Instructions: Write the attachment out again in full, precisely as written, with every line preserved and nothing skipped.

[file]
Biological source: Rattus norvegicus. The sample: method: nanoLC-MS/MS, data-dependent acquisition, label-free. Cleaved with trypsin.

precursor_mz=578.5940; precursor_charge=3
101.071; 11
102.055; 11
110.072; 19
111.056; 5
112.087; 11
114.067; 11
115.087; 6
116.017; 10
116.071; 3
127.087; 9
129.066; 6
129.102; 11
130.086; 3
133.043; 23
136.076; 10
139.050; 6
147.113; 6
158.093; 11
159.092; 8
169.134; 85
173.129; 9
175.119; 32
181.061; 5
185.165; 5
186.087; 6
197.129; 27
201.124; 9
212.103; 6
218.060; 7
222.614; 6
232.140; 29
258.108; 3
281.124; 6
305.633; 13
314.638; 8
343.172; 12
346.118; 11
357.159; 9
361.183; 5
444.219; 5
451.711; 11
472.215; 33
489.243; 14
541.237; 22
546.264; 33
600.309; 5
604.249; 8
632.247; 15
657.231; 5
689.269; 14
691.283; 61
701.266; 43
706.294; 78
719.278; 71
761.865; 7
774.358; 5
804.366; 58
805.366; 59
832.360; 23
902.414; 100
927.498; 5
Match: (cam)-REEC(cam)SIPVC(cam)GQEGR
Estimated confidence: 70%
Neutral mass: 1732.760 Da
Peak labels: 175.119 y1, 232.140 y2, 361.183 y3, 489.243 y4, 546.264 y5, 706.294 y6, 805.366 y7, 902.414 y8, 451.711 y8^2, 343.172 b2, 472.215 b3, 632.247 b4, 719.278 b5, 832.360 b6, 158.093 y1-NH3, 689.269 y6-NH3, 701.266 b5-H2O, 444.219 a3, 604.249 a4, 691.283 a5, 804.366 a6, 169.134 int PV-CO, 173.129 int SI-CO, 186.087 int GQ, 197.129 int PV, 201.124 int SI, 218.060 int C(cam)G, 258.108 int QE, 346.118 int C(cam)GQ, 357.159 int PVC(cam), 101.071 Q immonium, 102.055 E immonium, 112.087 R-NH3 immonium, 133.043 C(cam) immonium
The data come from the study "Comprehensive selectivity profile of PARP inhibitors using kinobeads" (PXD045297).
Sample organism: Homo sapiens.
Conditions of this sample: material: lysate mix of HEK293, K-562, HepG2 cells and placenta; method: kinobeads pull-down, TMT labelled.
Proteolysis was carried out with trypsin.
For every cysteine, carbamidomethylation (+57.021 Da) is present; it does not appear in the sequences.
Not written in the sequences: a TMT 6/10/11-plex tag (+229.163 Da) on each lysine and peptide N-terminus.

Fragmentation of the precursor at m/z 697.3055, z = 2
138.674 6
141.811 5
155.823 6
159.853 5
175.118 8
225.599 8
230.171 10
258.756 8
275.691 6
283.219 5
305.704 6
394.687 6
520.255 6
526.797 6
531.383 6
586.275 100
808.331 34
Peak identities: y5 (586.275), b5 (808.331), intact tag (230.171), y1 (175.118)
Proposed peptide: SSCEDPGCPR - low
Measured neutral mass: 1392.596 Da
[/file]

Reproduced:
Biological source: Rattus norvegicus. The sample: method: nanoLC-MS/MS, data-dependent acquisition, label-free. Cleaved with trypsin.

precursor_mz=578.5940; precursor_charge=3
101.071; 11
102.055; 11
110.072; 19
111.056; 5
112.087; 11
114.067; 11
115.087; 6
116.017; 10
116.071; 3
127.087; 9
129.066; 6
129.102; 11
130.086; 3
133.043; 23
136.076; 10
139.050; 6
147.113; 6
158.093; 11
159.092; 8
169.134; 85
173.129; 9
175.119; 32
181.061; 5
185.165; 5
186.087; 6
197.129; 27
201.124; 9
212.103; 6
218.060; 7
222.614; 6
232.140; 29
258.108; 3
281.124; 6
305.633; 13
314.638; 8
343.172; 12
346.118; 11
357.159; 9
361.183; 5
444.219; 5
451.711; 11
472.215; 33
489.243; 14
541.237; 22
546.264; 33
600.309; 5
604.249; 8
632.247; 15
657.231; 5
689.269; 14
691.283; 61
701.266; 43
706.294; 78
719.278; 71
761.865; 7
774.358; 5
804.366; 58
805.366; 59
832.360; 23
902.414; 100
927.498; 5
Match: (cam)-REEC(cam)SIPVC(cam)GQEGR
Estimated confidence: 70%
Neutral mass: 1732.760 Da
Peak labels: 175.119 y1, 232.140 y2, 361.183 y3, 489.243 y4, 546.264 y5, 706.294 y6, 805.366 y7, 902.414 y8, 451.711 y8^2, 343.172 b2, 472.215 b3, 632.247 b4, 719.278 b5, 832.360 b6, 158.093 y1-NH3, 689.269 y6-NH3, 701.266 b5-H2O, 444.219 a3, 604.249 a4, 691.283 a5, 804.366 a6, 169.134 int PV-CO, 173.129 int SI-CO, 186.087 int GQ, 197.129 int PV, 201.124 int SI, 218.060 int C(cam)G, 258.108 int QE, 346.118 int C(cam)GQ, 357.159 int PVC(cam), 101.071 Q immonium, 102.055 E immonium, 112.087 R-NH3 immonium, 133.043 C(cam) immonium
The data come from the study "Comprehensive selectivity profile of PARP inhibitors using kinobeads" (PXD045297).
Sample organism: Homo sapiens.
Conditions of this sample: material: lysate mix of HEK293, K-562, HepG2 cells and placenta; method: kinobeads pull-down, TMT labelled.
Proteolysis was carried out with trypsin.
For every cysteine, carbamidomethylation (+57.021 Da) is present; it does not appear in the sequences.
Not written in the sequences: a TMT 6/10/11-plex tag (+229.163 Da) on each lysine and peptide N-terminus.

Fragmentation of the precursor at m/z 697.3055, z = 2
138.674 6
141.811 5
155.823 6
159.853 5
175.118 8
225.599 8
230.171 10
258.756 8
275.691 6
283.219 5
305.704 6
394.687 6
520.255 6
526.797 6
531.383 6
586.275 100
808.331 34
Peak identities: y5 (586.275), b5 (808.331), intact tag (230.171), y1 (175.118)
Proposed peptide: SSCEDPGCPR - low
Measured neutral mass: 1392.596 Da